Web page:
Mentions: To gain a broader overview of the occurrence of F-box/F-box-like and BTB/POZ domains among other prokaryotes and eukaryotes, we extracted domain abundance data from Pfam (Finn et al. 2013) and included the current counts for the Chlamydiae genomes present in this study (fig. 6). This revealed a striking pattern that the few bacterial groups encoding proteins with F-box and BTB domains are almost exclusively amoeba-associated organisms. These include members of the Legionellales (Gammaproteobacteria), the Rickettsiales (Alphaproteobacteria), and the amoeba symbiont Amoebophilus asiaticus (Bacteroidetes). When the number of F-box proteins is normalized against the total number of species in a given taxon, the Chlamydiae lead in the number of F-box proteins found in bacteria and even harbor more than several lineages of eukaryotes including the Amoebozoa. For the BTB proteins, the Chlamydiae appear to be the only bacterial lineage that harbors this domain. It is intriguing that many of the large double-stranded DNA viruses, namely the amoeba-infecting giant viruses, contain many proteins with an F-box or BTB domain.Fig. 6.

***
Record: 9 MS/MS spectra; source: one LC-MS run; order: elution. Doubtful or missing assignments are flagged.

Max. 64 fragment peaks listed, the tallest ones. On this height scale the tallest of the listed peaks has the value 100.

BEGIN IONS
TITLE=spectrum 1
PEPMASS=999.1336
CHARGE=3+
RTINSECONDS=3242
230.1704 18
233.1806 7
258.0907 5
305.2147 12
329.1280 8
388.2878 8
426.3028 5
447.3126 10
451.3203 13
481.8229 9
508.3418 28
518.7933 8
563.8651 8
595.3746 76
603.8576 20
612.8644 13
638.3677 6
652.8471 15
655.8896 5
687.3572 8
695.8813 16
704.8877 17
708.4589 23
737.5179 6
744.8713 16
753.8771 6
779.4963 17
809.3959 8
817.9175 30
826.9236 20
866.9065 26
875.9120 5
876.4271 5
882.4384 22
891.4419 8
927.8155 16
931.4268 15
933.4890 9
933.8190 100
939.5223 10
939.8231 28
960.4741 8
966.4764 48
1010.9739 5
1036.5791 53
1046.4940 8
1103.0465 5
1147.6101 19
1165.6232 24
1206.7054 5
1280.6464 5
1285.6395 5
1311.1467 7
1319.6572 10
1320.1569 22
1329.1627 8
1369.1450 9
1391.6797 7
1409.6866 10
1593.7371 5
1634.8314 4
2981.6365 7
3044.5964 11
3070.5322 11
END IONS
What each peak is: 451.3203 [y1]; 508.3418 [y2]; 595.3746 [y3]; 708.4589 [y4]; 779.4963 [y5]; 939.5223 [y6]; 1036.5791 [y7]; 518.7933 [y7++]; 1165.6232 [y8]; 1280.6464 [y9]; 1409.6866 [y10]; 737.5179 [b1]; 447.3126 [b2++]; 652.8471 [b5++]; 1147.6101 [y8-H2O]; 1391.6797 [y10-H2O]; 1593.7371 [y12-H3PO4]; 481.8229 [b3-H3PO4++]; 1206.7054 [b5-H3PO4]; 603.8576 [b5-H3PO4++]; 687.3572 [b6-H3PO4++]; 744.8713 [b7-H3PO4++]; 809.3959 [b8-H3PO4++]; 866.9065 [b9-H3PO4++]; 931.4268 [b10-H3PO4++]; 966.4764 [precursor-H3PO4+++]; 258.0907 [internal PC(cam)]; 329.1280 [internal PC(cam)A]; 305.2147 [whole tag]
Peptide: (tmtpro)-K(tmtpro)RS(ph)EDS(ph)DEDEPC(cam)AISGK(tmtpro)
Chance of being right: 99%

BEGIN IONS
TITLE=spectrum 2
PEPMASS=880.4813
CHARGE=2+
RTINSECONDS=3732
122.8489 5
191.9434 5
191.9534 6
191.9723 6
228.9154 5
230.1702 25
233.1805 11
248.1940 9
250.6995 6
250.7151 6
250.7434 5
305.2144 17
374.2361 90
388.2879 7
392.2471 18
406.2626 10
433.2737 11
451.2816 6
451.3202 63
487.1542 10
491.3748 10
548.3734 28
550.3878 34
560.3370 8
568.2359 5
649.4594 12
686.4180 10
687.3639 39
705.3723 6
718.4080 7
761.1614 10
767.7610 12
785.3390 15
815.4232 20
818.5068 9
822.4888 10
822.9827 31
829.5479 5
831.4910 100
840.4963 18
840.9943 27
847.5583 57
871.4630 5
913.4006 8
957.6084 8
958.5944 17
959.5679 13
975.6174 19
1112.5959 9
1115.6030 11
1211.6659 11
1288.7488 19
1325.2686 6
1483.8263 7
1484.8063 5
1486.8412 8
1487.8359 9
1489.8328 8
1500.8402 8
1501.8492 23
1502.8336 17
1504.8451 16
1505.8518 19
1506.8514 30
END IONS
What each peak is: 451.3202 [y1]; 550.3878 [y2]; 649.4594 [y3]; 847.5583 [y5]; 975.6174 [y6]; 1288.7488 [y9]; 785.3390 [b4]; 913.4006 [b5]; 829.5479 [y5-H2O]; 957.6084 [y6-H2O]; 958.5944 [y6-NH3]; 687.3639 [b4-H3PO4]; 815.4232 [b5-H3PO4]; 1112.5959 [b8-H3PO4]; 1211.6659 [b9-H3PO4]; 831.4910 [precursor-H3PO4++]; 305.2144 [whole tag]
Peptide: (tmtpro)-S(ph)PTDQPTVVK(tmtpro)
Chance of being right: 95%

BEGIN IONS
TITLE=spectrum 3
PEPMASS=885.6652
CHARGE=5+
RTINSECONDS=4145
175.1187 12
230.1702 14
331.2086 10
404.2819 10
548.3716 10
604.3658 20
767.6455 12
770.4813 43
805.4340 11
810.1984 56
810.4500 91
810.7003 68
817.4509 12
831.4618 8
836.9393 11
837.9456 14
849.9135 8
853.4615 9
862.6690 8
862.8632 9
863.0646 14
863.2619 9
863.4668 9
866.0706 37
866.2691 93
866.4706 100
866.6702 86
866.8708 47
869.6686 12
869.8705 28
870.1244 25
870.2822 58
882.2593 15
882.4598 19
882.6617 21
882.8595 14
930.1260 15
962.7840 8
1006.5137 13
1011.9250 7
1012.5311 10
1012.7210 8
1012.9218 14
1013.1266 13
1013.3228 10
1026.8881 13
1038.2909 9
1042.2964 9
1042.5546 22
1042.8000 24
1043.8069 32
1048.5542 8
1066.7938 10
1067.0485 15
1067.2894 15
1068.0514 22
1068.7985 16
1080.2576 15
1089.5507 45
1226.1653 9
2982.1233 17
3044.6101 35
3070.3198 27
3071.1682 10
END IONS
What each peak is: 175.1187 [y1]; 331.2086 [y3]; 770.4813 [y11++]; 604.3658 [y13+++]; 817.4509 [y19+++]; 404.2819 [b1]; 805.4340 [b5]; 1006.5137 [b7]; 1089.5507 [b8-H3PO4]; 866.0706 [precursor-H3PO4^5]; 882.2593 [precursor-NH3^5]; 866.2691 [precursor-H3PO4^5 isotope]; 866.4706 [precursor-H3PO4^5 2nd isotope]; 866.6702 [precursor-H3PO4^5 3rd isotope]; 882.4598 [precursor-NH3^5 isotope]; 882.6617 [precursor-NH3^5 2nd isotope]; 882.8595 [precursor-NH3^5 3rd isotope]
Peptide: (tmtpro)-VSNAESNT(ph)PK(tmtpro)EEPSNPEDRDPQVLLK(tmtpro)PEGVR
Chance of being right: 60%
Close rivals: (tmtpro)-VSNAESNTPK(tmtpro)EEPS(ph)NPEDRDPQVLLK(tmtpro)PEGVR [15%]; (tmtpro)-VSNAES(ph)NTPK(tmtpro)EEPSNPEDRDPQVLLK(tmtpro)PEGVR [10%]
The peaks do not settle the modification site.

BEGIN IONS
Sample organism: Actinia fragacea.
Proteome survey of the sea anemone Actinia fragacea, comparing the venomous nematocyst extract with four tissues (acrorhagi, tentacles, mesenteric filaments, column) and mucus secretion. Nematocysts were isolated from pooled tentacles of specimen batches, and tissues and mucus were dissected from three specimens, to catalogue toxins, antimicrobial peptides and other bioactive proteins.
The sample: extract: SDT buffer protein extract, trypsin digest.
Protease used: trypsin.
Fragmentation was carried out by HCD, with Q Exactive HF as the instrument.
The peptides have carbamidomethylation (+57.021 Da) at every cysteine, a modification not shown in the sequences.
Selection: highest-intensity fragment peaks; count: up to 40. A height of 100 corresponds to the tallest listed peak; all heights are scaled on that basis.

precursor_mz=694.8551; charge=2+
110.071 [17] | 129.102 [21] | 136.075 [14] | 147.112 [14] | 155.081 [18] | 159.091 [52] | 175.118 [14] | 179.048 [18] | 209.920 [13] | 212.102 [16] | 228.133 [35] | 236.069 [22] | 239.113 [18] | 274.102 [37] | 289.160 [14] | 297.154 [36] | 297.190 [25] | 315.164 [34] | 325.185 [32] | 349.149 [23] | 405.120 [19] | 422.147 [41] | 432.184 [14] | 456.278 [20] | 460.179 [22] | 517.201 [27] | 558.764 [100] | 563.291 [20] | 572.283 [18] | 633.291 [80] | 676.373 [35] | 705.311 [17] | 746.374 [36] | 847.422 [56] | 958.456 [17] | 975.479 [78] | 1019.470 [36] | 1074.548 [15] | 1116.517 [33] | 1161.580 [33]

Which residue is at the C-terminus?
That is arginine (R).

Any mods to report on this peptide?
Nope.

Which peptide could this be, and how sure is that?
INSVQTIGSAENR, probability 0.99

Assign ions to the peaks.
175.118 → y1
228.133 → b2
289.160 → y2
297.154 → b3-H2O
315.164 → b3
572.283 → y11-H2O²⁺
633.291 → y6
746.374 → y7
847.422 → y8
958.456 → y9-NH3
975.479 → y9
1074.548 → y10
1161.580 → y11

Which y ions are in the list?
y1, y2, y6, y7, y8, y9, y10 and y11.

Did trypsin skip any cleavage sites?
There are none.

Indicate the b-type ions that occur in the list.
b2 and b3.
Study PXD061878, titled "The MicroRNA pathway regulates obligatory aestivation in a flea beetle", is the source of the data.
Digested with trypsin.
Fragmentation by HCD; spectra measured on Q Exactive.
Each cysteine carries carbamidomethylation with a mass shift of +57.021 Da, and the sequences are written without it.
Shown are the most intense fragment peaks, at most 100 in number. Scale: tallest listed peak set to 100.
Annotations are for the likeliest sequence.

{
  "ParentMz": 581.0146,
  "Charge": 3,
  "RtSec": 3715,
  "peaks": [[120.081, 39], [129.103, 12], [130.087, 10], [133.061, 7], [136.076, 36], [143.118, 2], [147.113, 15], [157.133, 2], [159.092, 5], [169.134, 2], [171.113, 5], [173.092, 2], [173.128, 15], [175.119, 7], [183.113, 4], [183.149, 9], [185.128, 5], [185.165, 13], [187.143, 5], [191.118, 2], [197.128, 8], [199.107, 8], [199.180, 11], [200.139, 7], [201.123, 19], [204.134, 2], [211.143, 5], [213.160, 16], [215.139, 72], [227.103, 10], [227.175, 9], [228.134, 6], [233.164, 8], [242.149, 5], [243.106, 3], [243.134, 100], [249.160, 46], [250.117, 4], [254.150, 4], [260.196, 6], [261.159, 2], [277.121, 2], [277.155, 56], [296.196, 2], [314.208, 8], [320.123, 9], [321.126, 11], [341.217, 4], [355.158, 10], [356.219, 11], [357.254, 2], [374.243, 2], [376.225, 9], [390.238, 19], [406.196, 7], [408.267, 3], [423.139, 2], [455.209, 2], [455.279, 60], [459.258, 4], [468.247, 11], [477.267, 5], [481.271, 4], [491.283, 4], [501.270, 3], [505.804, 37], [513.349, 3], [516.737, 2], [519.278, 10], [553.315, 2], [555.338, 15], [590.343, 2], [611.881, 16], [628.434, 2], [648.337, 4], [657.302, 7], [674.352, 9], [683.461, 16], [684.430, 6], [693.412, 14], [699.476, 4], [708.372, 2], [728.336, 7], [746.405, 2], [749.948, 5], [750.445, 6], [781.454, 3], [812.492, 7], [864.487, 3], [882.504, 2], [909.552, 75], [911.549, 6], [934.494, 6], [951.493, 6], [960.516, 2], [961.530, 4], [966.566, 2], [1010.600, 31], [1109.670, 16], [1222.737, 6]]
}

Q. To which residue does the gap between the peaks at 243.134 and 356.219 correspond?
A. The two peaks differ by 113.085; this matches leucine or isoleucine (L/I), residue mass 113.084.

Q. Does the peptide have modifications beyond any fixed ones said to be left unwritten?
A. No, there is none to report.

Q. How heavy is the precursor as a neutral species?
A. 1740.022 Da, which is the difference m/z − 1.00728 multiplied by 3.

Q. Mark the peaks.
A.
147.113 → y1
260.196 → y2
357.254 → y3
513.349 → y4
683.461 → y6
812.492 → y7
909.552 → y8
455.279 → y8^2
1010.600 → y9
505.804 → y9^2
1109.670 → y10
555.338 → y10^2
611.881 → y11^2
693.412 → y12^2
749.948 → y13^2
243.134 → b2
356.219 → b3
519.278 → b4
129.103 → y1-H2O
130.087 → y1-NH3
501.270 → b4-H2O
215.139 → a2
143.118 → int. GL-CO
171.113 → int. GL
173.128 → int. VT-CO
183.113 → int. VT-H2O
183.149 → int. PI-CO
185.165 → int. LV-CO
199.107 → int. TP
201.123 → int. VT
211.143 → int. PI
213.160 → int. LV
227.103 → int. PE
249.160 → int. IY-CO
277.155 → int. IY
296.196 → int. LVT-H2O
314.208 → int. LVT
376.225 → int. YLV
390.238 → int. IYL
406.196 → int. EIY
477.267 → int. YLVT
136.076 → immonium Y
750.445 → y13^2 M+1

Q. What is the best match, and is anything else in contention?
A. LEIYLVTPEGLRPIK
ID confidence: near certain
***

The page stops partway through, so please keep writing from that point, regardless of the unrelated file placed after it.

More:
Bottom Line: We discovered that the largest gene families within the phylum are the result of rapid gene birth-and-death evolution.A heterologous type III secretion system assay suggests that these proteins function as effectors manipulating the host cell.Gene birth-and-death evolution in concert with genomic drift might represent a previously undescribed mechanism by which isolated bacterial populations diversify.

View Article: PubMed Central - PubMed

Affiliation: Department of Microbiology and Ecosystem Science, University of Vienna, Vienna, Austria.

Show MeSH
Related in: MedlinePlus